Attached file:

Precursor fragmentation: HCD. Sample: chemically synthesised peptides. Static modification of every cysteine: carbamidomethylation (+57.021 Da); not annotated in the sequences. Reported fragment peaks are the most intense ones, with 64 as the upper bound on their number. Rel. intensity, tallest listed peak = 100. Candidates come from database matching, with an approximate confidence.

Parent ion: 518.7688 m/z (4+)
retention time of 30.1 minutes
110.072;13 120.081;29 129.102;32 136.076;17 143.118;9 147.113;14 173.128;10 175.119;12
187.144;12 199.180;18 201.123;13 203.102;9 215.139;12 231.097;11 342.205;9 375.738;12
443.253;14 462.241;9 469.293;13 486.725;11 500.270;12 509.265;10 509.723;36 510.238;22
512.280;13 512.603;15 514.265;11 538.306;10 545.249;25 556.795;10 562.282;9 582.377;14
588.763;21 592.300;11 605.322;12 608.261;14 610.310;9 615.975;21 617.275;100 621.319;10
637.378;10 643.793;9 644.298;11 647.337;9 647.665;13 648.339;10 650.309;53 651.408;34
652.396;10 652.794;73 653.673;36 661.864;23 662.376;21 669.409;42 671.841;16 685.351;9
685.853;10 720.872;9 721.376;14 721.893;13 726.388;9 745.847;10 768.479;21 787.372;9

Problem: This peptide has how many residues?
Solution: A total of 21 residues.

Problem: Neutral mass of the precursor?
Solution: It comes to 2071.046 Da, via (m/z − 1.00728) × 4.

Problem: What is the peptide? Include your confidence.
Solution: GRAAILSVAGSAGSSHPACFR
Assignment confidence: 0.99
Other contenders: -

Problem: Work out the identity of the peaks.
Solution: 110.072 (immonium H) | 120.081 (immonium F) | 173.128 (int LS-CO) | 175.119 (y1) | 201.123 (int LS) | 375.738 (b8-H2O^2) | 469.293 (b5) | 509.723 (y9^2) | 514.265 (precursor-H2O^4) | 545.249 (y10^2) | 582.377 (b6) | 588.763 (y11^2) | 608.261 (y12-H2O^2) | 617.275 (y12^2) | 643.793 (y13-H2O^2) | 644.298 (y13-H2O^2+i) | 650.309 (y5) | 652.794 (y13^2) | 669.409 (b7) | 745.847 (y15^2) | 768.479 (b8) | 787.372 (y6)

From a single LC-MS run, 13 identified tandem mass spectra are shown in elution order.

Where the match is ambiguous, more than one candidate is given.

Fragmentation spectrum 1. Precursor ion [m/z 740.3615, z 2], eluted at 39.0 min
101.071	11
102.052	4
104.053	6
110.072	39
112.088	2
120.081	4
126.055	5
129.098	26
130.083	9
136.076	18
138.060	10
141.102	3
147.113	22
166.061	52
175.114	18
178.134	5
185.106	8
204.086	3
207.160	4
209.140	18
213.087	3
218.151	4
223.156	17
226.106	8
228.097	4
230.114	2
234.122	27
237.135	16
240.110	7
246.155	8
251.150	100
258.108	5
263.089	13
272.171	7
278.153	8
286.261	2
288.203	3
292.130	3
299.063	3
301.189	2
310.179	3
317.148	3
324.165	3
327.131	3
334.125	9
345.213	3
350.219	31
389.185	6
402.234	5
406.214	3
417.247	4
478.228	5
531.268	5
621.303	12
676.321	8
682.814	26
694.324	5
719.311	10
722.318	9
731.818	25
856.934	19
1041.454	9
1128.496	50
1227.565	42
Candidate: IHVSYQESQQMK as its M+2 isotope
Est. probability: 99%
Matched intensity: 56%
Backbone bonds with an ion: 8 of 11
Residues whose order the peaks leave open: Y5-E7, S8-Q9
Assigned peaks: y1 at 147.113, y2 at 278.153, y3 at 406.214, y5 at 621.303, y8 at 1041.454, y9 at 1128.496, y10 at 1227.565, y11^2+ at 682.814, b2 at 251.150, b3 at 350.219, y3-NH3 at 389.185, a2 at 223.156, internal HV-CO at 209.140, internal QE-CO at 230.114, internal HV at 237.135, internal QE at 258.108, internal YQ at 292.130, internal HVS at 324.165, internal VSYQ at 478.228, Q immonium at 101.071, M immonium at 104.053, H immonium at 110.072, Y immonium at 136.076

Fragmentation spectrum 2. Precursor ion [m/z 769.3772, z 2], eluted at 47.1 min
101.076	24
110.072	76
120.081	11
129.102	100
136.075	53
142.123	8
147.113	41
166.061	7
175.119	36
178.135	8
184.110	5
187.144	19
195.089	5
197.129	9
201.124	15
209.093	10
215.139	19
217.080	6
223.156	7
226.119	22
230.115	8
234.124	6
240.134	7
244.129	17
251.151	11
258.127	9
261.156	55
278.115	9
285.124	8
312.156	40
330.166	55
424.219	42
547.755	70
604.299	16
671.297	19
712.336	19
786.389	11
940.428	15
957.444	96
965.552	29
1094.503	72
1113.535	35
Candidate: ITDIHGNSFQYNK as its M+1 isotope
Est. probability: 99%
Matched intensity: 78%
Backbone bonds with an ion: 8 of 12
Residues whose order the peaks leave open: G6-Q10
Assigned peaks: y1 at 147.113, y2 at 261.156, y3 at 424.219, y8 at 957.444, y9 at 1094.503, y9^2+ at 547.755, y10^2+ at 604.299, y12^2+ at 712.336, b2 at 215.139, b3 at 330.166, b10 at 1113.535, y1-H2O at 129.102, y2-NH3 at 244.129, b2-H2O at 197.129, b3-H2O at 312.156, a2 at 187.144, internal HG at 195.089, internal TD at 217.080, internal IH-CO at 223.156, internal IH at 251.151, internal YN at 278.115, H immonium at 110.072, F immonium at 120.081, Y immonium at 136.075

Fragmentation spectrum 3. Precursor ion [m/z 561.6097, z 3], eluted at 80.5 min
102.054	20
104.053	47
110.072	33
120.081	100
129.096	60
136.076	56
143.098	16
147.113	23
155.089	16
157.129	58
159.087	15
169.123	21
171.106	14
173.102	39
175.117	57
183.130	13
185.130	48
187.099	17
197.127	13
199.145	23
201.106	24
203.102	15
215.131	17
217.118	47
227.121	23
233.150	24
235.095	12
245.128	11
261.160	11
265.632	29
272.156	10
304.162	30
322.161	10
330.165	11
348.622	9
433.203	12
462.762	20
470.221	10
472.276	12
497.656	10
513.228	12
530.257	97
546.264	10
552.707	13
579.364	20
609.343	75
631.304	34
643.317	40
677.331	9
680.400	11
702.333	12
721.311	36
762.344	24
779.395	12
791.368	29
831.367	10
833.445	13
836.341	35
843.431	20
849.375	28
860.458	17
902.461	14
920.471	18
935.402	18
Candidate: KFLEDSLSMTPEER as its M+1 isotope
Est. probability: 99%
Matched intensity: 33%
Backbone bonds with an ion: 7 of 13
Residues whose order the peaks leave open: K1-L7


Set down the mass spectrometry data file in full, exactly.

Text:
Precursor fragmentation: HCD. Sample: chemically synthesised peptides. Static modification of every cysteine: carbamidomethylation (+57.021 Da); not annotated in the sequences. Reported fragment peaks are the most intense ones, with 64 as the upper bound on their number. Rel. intensity, tallest listed peak = 100. Candidates come from database matching, with an approximate confidence.

Parent ion: 518.7688 m/z (4+)
retention time of 30.1 minutes
110.072;13 120.081;29 129.102;32 136.076;17 143.118;9 147.113;14 173.128;10 175.119;12
187.144;12 199.180;18 201.123;13 203.102;9 215.139;12 231.097;11 342.205;9 375.738;12
443.253;14 462.241;9 469.293;13 486.725;11 500.270;12 509.265;10 509.723;36 510.238;22
512.280;13 512.603;15 514.265;11 538.306;10 545.249;25 556.795;10 562.282;9 582.377;14
588.763;21 592.300;11 605.322;12 608.261;14 610.310;9 615.975;21 617.275;100 621.319;10
637.378;10 643.793;9 644.298;11 647.337;9 647.665;13 648.339;10 650.309;53 651.408;34
652.396;10 652.794;73 653.673;36 661.864;23 662.376;21 669.409;42 671.841;16 685.351;9
685.853;10 720.872;9 721.376;14 721.893;13 726.388;9 745.847;10 768.479;21 787.372;9

Problem: This peptide has how many residues?
Solution: A total of 21 residues.

Problem: Neutral mass of the precursor?
Solution: It comes to 2071.046 Da, via (m/z − 1.00728) × 4.

Problem: What is the peptide? Include your confidence.
Solution: GRAAILSVAGSAGSSHPACFR
Assignment confidence: 0.99
Other contenders: -

Problem: Work out the identity of the peaks.
Solution: 110.072 (immonium H) | 120.081 (immonium F) | 173.128 (int LS-CO) | 175.119 (y1) | 201.123 (int LS) | 375.738 (b8-H2O^2) | 469.293 (b5) | 509.723 (y9^2) | 514.265 (precursor-H2O^4) | 545.249 (y10^2) | 582.377 (b6) | 588.763 (y11^2) | 608.261 (y12-H2O^2) | 617.275 (y12^2) | 643.793 (y13-H2O^2) | 644.298 (y13-H2O^2+i) | 650.309 (y5) | 652.794 (y13^2) | 669.409 (b7) | 745.847 (y15^2) | 768.479 (b8) | 787.372 (y6)

From a single LC-MS run, 13 identified tandem mass spectra are shown in elution order.

Where the match is ambiguous, more than one candidate is given.

Fragmentation spectrum 1. Precursor ion [m/z 740.3615, z 2], eluted at 39.0 min
101.071	11
102.052	4
104.053	6
110.072	39
112.088	2
120.081	4
126.055	5
129.098	26
130.083	9
136.076	18
138.060	10
141.102	3
147.113	22
166.061	52
175.114	18
178.134	5
185.106	8
204.086	3
207.160	4
209.140	18
213.087	3
218.151	4
223.156	17
226.106	8
228.097	4
230.114	2
234.122	27
237.135	16
240.110	7
246.155	8
251.150	100
258.108	5
263.089	13
272.171	7
278.153	8
286.261	2
288.203	3
292.130	3
299.063	3
301.189	2
310.179	3
317.148	3
324.165	3
327.131	3
334.125	9
345.213	3
350.219	31
389.185	6
402.234	5
406.214	3
417.247	4
478.228	5
531.268	5
621.303	12
676.321	8
682.814	26
694.324	5
719.311	10
722.318	9
731.818	25
856.934	19
1041.454	9
1128.496	50
1227.565	42
Candidate: IHVSYQESQQMK as its M+2 isotope
Est. probability: 99%
Matched intensity: 56%
Backbone bonds with an ion: 8 of 11
Residues whose order the peaks leave open: Y5-E7, S8-Q9
Assigned peaks: y1 at 147.113, y2 at 278.153, y3 at 406.214, y5 at 621.303, y8 at 1041.454, y9 at 1128.496, y10 at 1227.565, y11^2+ at 682.814, b2 at 251.150, b3 at 350.219, y3-NH3 at 389.185, a2 at 223.156, internal HV-CO at 209.140, internal QE-CO at 230.114, internal HV at 237.135, internal QE at 258.108, internal YQ at 292.130, internal HVS at 324.165, internal VSYQ at 478.228, Q immonium at 101.071, M immonium at 104.053, H immonium at 110.072, Y immonium at 136.076

Fragmentation spectrum 2. Precursor ion [m/z 769.3772, z 2], eluted at 47.1 min
101.076	24
110.072	76
120.081	11
129.102	100
136.075	53
142.123	8
147.113	41
166.061	7
175.119	36
178.135	8
184.110	5
187.144	19
195.089	5
197.129	9
201.124	15
209.093	10
215.139	19
217.080	6
223.156	7
226.119	22
230.115	8
234.124	6
240.134	7
244.129	17
251.151	11
258.127	9
261.156	55
278.115	9
285.124	8
312.156	40
330.166	55
424.219	42
547.755	70
604.299	16
671.297	19
712.336	19
786.389	11
940.428	15
957.444	96
965.552	29
1094.503	72
1113.535	35
Candidate: ITDIHGNSFQYNK as its M+1 isotope
Est. probability: 99%
Matched intensity: 78%
Backbone bonds with an ion: 8 of 12
Residues whose order the peaks leave open: G6-Q10
Assigned peaks: y1 at 147.113, y2 at 261.156, y3 at 424.219, y8 at 957.444, y9 at 1094.503, y9^2+ at 547.755, y10^2+ at 604.299, y12^2+ at 712.336, b2 at 215.139, b3 at 330.166, b10 at 1113.535, y1-H2O at 129.102, y2-NH3 at 244.129, b2-H2O at 197.129, b3-H2O at 312.156, a2 at 187.144, internal HG at 195.089, internal TD at 217.080, internal IH-CO at 223.156, internal IH at 251.151, internal YN at 278.115, H immonium at 110.072, F immonium at 120.081, Y immonium at 136.075

Fragmentation spectrum 3. Precursor ion [m/z 561.6097, z 3], eluted at 80.5 min
102.054	20
104.053	47
110.072	33
120.081	100
129.096	60
136.076	56
143.098	16
147.113	23
155.089	16
157.129	58
159.087	15
169.123	21
171.106	14
173.102	39
175.117	57
183.130	13
185.130	48
187.099	17
197.127	13
199.145	23
201.106	24
203.102	15
215.131	17
217.118	47
227.121	23
233.150	24
235.095	12
245.128	11
261.160	11
265.632	29
272.156	10
304.162	30
322.161	10
330.165	11
348.622	9
433.203	12
462.762	20
470.221	10
472.276	12
497.656	10
513.228	12
530.257	97
546.264	10
552.707	13
579.364	20
609.343	75
631.304	34
643.317	40
677.331	9
680.400	11
702.333	12
721.311	36
762.344	24
779.395	12
791.368	29
831.367	10
833.445	13
836.341	35
843.431	20
849.375	28
860.458	17
902.461	14
920.471	18
935.402	18
Candidate: KFLEDSLSMTPEER as its M+1 isotope
Est. probability: 99%
Matched intensity: 33%
Backbone bonds with an ion: 7 of 13
Residues whose order the peaks leave open: K1-L7